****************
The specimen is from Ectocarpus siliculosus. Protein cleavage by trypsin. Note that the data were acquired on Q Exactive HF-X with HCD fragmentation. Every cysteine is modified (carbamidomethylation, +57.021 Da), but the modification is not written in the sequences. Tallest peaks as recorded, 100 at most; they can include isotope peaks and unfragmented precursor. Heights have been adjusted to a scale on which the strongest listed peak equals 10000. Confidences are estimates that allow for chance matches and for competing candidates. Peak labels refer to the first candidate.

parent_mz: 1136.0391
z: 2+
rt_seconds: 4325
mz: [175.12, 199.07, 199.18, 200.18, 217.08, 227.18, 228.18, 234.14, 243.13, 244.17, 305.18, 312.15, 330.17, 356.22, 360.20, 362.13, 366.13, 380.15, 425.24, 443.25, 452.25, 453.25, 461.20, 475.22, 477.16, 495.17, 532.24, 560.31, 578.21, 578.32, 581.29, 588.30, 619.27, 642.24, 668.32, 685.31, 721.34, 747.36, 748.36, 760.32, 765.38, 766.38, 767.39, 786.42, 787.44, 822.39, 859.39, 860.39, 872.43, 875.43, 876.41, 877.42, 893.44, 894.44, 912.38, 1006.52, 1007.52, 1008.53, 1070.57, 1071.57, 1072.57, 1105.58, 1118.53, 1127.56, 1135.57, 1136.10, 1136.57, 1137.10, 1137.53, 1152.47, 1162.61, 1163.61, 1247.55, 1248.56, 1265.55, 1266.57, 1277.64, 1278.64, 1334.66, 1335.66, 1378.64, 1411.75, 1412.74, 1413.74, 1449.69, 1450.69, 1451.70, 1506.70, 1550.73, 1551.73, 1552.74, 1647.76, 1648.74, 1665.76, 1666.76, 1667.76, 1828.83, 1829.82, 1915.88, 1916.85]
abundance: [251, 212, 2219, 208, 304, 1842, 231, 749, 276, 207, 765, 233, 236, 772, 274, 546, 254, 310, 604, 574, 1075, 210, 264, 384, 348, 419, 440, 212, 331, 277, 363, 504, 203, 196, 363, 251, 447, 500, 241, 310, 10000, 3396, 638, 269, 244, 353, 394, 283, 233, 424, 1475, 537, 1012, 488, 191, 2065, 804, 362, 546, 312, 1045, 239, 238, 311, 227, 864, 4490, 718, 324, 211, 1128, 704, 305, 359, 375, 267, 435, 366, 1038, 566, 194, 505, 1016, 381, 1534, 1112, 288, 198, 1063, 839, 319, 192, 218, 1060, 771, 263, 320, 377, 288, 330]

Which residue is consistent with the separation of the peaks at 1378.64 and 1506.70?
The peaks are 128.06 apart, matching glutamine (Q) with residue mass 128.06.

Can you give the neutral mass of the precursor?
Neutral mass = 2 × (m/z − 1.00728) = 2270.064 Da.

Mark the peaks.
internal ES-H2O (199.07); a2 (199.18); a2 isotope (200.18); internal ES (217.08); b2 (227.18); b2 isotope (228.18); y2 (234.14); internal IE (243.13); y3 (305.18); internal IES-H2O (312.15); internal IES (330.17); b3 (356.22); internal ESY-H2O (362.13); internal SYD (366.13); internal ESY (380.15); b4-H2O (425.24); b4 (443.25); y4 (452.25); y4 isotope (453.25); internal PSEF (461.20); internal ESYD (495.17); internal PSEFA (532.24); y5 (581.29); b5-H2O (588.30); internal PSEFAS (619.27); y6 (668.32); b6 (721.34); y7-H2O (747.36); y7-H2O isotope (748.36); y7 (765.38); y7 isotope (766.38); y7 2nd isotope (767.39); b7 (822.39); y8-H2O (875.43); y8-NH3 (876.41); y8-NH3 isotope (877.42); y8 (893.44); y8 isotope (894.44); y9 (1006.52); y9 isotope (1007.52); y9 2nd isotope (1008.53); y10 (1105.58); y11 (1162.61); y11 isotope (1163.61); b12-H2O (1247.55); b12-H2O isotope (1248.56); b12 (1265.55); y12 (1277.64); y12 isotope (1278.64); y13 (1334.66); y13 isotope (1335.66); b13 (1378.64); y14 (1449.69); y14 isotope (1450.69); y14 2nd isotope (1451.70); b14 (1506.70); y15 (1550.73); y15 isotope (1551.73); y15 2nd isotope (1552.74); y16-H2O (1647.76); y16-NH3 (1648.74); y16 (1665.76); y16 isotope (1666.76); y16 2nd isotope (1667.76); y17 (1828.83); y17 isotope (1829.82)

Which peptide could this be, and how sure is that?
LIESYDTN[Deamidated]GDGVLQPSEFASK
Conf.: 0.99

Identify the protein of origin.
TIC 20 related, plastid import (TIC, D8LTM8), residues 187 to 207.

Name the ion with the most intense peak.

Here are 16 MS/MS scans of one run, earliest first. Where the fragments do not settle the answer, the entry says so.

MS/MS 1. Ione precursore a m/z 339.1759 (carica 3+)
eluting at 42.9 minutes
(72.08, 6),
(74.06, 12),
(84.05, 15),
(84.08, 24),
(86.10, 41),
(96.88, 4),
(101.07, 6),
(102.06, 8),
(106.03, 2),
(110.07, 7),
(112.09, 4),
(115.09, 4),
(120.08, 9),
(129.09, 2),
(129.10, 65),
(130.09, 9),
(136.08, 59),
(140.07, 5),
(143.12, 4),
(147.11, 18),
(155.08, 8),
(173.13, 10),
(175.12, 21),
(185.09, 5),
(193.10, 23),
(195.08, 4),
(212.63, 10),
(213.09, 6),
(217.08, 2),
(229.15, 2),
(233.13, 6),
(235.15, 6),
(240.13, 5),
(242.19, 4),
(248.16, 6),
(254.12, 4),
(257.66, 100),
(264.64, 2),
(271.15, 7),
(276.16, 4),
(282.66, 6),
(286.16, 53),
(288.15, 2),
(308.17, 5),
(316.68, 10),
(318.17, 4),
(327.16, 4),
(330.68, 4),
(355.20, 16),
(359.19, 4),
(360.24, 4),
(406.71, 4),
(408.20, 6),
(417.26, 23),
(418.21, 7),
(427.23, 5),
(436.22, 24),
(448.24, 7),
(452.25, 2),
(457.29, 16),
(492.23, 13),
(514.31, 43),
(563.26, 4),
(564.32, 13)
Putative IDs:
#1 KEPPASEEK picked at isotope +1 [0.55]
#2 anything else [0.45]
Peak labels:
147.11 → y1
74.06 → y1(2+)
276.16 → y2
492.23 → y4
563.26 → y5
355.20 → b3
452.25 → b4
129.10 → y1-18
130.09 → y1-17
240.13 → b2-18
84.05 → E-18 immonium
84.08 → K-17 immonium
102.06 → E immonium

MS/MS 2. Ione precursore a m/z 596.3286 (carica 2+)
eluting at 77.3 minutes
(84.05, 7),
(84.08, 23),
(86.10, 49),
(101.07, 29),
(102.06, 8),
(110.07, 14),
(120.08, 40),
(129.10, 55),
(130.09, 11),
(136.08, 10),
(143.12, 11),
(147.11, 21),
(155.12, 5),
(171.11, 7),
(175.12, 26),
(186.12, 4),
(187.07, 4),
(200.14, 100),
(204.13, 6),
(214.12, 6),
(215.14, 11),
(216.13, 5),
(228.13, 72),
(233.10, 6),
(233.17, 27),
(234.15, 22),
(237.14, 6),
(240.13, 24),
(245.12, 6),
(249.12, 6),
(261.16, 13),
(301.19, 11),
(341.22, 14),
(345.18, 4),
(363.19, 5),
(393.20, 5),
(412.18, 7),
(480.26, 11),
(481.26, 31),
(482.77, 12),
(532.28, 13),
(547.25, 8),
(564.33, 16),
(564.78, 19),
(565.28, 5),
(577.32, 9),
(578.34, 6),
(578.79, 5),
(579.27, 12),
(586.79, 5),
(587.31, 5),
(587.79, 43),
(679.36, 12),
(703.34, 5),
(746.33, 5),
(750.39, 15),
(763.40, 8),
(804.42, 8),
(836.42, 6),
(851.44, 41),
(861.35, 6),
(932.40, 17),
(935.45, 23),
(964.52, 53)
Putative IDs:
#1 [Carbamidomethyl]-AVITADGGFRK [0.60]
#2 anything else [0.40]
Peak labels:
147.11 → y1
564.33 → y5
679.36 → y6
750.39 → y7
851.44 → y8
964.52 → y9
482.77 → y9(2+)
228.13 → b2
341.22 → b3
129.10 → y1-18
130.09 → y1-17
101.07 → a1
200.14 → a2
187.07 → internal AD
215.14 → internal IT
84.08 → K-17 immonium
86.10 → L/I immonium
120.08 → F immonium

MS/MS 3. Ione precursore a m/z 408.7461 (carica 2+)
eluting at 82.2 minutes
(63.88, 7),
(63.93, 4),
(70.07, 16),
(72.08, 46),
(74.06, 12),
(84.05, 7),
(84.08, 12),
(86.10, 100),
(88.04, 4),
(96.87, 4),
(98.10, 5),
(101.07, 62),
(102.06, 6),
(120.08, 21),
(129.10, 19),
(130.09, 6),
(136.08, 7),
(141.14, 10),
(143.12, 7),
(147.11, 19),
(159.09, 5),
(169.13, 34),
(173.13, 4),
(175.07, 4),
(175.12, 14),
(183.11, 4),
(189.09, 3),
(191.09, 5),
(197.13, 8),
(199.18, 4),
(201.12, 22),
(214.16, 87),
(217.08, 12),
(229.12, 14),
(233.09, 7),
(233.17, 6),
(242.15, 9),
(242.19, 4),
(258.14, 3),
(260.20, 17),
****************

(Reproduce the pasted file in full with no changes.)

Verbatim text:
The specimen is from Ectocarpus siliculosus. Protein cleavage by trypsin. Note that the data were acquired on Q Exactive HF-X with HCD fragmentation. Every cysteine is modified (carbamidomethylation, +57.021 Da), but the modification is not written in the sequences. Tallest peaks as recorded, 100 at most; they can include isotope peaks and unfragmented precursor. Heights have been adjusted to a scale on which the strongest listed peak equals 10000. Confidences are estimates that allow for chance matches and for competing candidates. Peak labels refer to the first candidate.

parent_mz: 1136.0391
z: 2+
rt_seconds: 4325
mz: [175.12, 199.07, 199.18, 200.18, 217.08, 227.18, 228.18, 234.14, 243.13, 244.17, 305.18, 312.15, 330.17, 356.22, 360.20, 362.13, 366.13, 380.15, 425.24, 443.25, 452.25, 453.25, 461.20, 475.22, 477.16, 495.17, 532.24, 560.31, 578.21, 578.32, 581.29, 588.30, 619.27, 642.24, 668.32, 685.31, 721.34, 747.36, 748.36, 760.32, 765.38, 766.38, 767.39, 786.42, 787.44, 822.39, 859.39, 860.39, 872.43, 875.43, 876.41, 877.42, 893.44, 894.44, 912.38, 1006.52, 1007.52, 1008.53, 1070.57, 1071.57, 1072.57, 1105.58, 1118.53, 1127.56, 1135.57, 1136.10, 1136.57, 1137.10, 1137.53, 1152.47, 1162.61, 1163.61, 1247.55, 1248.56, 1265.55, 1266.57, 1277.64, 1278.64, 1334.66, 1335.66, 1378.64, 1411.75, 1412.74, 1413.74, 1449.69, 1450.69, 1451.70, 1506.70, 1550.73, 1551.73, 1552.74, 1647.76, 1648.74, 1665.76, 1666.76, 1667.76, 1828.83, 1829.82, 1915.88, 1916.85]
abundance: [251, 212, 2219, 208, 304, 1842, 231, 749, 276, 207, 765, 233, 236, 772, 274, 546, 254, 310, 604, 574, 1075, 210, 264, 384, 348, 419, 440, 212, 331, 277, 363, 504, 203, 196, 363, 251, 447, 500, 241, 310, 10000, 3396, 638, 269, 244, 353, 394, 283, 233, 424, 1475, 537, 1012, 488, 191, 2065, 804, 362, 546, 312, 1045, 239, 238, 311, 227, 864, 4490, 718, 324, 211, 1128, 704, 305, 359, 375, 267, 435, 366, 1038, 566, 194, 505, 1016, 381, 1534, 1112, 288, 198, 1063, 839, 319, 192, 218, 1060, 771, 263, 320, 377, 288, 330]

Which residue is consistent with the separation of the peaks at 1378.64 and 1506.70?
The peaks are 128.06 apart, matching glutamine (Q) with residue mass 128.06.

Can you give the neutral mass of the precursor?
Neutral mass = 2 × (m/z − 1.00728) = 2270.064 Da.

Mark the peaks.
internal ES-H2O (199.07); a2 (199.18); a2 isotope (200.18); internal ES (217.08); b2 (227.18); b2 isotope (228.18); y2 (234.14); internal IE (243.13); y3 (305.18); internal IES-H2O (312.15); internal IES (330.17); b3 (356.22); internal ESY-H2O (362.13); internal SYD (366.13); internal ESY (380.15); b4-H2O (425.24); b4 (443.25); y4 (452.25); y4 isotope (453.25); internal PSEF (461.20); internal ESYD (495.17); internal PSEFA (532.24); y5 (581.29); b5-H2O (588.30); internal PSEFAS (619.27); y6 (668.32); b6 (721.34); y7-H2O (747.36); y7-H2O isotope (748.36); y7 (765.38); y7 isotope (766.38); y7 2nd isotope (767.39); b7 (822.39); y8-H2O (875.43); y8-NH3 (876.41); y8-NH3 isotope (877.42); y8 (893.44); y8 isotope (894.44); y9 (1006.52); y9 isotope (1007.52); y9 2nd isotope (1008.53); y10 (1105.58); y11 (1162.61); y11 isotope (1163.61); b12-H2O (1247.55); b12-H2O isotope (1248.56); b12 (1265.55); y12 (1277.64); y12 isotope (1278.64); y13 (1334.66); y13 isotope (1335.66); b13 (1378.64); y14 (1449.69); y14 isotope (1450.69); y14 2nd isotope (1451.70); b14 (1506.70); y15 (1550.73); y15 isotope (1551.73); y15 2nd isotope (1552.74); y16-H2O (1647.76); y16-NH3 (1648.74); y16 (1665.76); y16 isotope (1666.76); y16 2nd isotope (1667.76); y17 (1828.83); y17 isotope (1829.82)

Which peptide could this be, and how sure is that?
LIESYDTN[Deamidated]GDGVLQPSEFASK
Conf.: 0.99

Identify the protein of origin.
TIC 20 related, plastid import (TIC, D8LTM8), residues 187 to 207.

Name the ion with the most intense peak.

Here are 16 MS/MS scans of one run, earliest first. Where the fragments do not settle the answer, the entry says so.

MS/MS 1. Ione precursore a m/z 339.1759 (carica 3+)
eluting at 42.9 minutes
(72.08, 6),
(74.06, 12),
(84.05, 15),
(84.08, 24),
(86.10, 41),
(96.88, 4),
(101.07, 6),
(102.06, 8),
(106.03, 2),
(110.07, 7),
(112.09, 4),
(115.09, 4),
(120.08, 9),
(129.09, 2),
(129.10, 65),
(130.09, 9),
(136.08, 59),
(140.07, 5),
(143.12, 4),
(147.11, 18),
(155.08, 8),
(173.13, 10),
(175.12, 21),
(185.09, 5),
(193.10, 23),
(195.08, 4),
(212.63, 10),
(213.09, 6),
(217.08, 2),
(229.15, 2),
(233.13, 6),
(235.15, 6),
(240.13, 5),
(242.19, 4),
(248.16, 6),
(254.12, 4),
(257.66, 100),
(264.64, 2),
(271.15, 7),
(276.16, 4),
(282.66, 6),
(286.16, 53),
(288.15, 2),
(308.17, 5),
(316.68, 10),
(318.17, 4),
(327.16, 4),
(330.68, 4),
(355.20, 16),
(359.19, 4),
(360.24, 4),
(406.71, 4),
(408.20, 6),
(417.26, 23),
(418.21, 7),
(427.23, 5),
(436.22, 24),
(448.24, 7),
(452.25, 2),
(457.29, 16),
(492.23, 13),
(514.31, 43),
(563.26, 4),
(564.32, 13)
Putative IDs:
#1 KEPPASEEK picked at isotope +1 [0.55]
#2 anything else [0.45]
Peak labels:
147.11 → y1
74.06 → y1(2+)
276.16 → y2
492.23 → y4
563.26 → y5
355.20 → b3
452.25 → b4
129.10 → y1-18
130.09 → y1-17
240.13 → b2-18
84.05 → E-18 immonium
84.08 → K-17 immonium
102.06 → E immonium

MS/MS 2. Ione precursore a m/z 596.3286 (carica 2+)
eluting at 77.3 minutes
(84.05, 7),
(84.08, 23),
(86.10, 49),
(101.07, 29),
(102.06, 8),
(110.07, 14),
(120.08, 40),
(129.10, 55),
(130.09, 11),
(136.08, 10),
(143.12, 11),
(147.11, 21),
(155.12, 5),
(171.11, 7),
(175.12, 26),
(186.12, 4),
(187.07, 4),
(200.14, 100),
(204.13, 6),
(214.12, 6),
(215.14, 11),
(216.13, 5),
(228.13, 72),
(233.10, 6),
(233.17, 27),
(234.15, 22),
(237.14, 6),
(240.13, 24),
(245.12, 6),
(249.12, 6),
(261.16, 13),
(301.19, 11),
(341.22, 14),
(345.18, 4),
(363.19, 5),
(393.20, 5),
(412.18, 7),
(480.26, 11),
(481.26, 31),
(482.77, 12),
(532.28, 13),
(547.25, 8),
(564.33, 16),
(564.78, 19),
(565.28, 5),
(577.32, 9),
(578.34, 6),
(578.79, 5),
(579.27, 12),
(586.79, 5),
(587.31, 5),
(587.79, 43),
(679.36, 12),
(703.34, 5),
(746.33, 5),
(750.39, 15),
(763.40, 8),
(804.42, 8),
(836.42, 6),
(851.44, 41),
(861.35, 6),
(932.40, 17),
(935.45, 23),
(964.52, 53)
Putative IDs:
#1 [Carbamidomethyl]-AVITADGGFRK [0.60]
#2 anything else [0.40]
Peak labels:
147.11 → y1
564.33 → y5
679.36 → y6
750.39 → y7
851.44 → y8
964.52 → y9
482.77 → y9(2+)
228.13 → b2
341.22 → b3
129.10 → y1-18
130.09 → y1-17
101.07 → a1
200.14 → a2
187.07 → internal AD
215.14 → internal IT
84.08 → K-17 immonium
86.10 → L/I immonium
120.08 → F immonium

MS/MS 3. Ione precursore a m/z 408.7461 (carica 2+)
eluting at 82.2 minutes
(63.88, 7),
(63.93, 4),
(70.07, 16),
(72.08, 46),
(74.06, 12),
(84.05, 7),
(84.08, 12),
(86.10, 100),
(88.04, 4),
(96.87, 4),
(98.10, 5),
(101.07, 62),
(102.06, 6),
(120.08, 21),
(129.10, 19),
(130.09, 6),
(136.08, 7),
(141.14, 10),
(143.12, 7),
(147.11, 19),
(159.09, 5),
(169.13, 34),
(173.13, 4),
(175.07, 4),
(175.12, 14),
(183.11, 4),
(189.09, 3),
(191.09, 5),
(197.13, 8),
(199.18, 4),
(201.12, 22),
(214.16, 87),
(217.08, 12),
(229.12, 14),
(233.09, 7),
(233.17, 6),
(242.15, 9),
(242.19, 4),
(258.14, 3),
(260.20, 17),